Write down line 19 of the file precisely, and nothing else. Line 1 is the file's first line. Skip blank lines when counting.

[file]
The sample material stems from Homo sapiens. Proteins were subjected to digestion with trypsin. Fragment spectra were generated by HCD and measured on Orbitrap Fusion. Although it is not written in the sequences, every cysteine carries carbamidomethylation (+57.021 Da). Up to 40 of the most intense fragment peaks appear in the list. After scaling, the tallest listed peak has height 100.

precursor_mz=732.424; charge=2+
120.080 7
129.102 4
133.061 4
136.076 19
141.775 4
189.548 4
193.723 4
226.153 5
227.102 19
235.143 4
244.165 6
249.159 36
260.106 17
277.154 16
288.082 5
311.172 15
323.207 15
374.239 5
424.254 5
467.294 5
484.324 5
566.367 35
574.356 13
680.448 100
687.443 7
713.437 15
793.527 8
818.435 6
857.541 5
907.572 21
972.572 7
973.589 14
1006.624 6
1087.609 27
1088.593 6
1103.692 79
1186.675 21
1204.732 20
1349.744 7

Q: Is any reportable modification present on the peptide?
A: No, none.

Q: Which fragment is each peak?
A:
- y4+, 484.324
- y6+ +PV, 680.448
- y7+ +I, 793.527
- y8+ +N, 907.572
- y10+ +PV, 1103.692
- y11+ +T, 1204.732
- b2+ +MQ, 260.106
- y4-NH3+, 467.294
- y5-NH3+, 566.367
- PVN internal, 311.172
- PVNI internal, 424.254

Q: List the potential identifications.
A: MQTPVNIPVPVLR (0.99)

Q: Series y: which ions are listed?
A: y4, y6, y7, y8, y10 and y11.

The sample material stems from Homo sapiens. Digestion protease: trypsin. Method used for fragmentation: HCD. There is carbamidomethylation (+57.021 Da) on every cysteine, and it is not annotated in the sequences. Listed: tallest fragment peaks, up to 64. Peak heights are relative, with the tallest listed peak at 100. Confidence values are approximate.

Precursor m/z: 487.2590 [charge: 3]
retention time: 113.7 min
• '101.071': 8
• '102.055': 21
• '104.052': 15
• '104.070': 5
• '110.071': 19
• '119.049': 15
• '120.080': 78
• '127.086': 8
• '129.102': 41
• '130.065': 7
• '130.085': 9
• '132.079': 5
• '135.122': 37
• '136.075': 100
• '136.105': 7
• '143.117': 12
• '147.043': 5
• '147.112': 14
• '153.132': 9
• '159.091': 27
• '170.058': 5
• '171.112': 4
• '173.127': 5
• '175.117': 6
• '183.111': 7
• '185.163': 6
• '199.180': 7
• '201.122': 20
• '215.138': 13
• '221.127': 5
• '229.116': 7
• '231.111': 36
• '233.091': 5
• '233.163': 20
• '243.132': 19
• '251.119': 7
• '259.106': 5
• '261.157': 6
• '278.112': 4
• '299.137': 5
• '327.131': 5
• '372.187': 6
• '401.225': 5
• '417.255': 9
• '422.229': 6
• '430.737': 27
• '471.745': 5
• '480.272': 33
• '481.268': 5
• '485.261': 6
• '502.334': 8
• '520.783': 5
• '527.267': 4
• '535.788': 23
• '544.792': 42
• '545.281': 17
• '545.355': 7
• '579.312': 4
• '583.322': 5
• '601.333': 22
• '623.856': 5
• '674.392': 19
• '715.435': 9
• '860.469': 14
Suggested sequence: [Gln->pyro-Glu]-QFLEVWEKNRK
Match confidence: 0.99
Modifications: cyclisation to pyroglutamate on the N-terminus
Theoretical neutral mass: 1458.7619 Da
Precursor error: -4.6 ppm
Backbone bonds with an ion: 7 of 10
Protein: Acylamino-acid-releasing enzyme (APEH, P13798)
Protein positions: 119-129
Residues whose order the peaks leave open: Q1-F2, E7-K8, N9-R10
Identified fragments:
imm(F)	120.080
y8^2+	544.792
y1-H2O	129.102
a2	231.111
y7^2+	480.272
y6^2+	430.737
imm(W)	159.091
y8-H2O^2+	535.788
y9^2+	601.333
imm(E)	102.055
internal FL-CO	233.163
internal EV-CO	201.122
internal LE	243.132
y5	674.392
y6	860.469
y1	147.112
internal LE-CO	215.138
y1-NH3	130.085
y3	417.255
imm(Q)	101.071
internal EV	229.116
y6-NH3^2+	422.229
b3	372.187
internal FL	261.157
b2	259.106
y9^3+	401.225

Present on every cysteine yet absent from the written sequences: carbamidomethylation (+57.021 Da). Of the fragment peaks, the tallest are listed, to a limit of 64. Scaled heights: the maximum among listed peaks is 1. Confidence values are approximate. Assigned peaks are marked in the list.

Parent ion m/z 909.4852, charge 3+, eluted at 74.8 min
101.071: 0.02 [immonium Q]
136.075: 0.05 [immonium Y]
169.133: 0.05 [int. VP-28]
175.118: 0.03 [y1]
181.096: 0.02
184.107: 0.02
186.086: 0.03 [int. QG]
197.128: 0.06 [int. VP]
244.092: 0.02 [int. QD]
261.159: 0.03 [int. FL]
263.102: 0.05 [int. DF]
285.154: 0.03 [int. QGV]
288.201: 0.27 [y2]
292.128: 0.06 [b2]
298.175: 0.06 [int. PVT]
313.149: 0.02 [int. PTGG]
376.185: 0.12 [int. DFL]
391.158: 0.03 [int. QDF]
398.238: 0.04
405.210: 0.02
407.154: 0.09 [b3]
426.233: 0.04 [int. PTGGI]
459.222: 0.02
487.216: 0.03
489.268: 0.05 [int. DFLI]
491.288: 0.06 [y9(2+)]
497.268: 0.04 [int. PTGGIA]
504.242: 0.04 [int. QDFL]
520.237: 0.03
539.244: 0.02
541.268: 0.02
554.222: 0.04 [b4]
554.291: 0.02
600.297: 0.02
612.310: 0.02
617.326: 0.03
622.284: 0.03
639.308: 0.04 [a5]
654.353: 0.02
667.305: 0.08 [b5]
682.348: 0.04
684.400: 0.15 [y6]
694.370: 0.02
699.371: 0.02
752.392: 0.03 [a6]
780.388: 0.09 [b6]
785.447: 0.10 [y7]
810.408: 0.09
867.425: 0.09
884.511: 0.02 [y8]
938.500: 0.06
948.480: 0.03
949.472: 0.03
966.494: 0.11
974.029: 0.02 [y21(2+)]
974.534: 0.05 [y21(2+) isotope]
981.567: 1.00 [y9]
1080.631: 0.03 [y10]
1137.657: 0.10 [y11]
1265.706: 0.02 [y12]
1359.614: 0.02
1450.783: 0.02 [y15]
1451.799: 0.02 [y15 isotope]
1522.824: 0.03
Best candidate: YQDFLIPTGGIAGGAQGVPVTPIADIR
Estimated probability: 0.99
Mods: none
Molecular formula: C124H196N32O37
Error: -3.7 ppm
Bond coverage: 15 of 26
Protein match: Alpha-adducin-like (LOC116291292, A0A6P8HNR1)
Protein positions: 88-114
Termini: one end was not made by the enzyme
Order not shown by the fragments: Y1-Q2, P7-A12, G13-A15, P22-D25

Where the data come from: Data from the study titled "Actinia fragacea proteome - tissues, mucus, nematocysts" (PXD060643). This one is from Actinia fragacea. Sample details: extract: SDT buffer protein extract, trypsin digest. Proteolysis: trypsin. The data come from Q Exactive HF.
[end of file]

323.207 15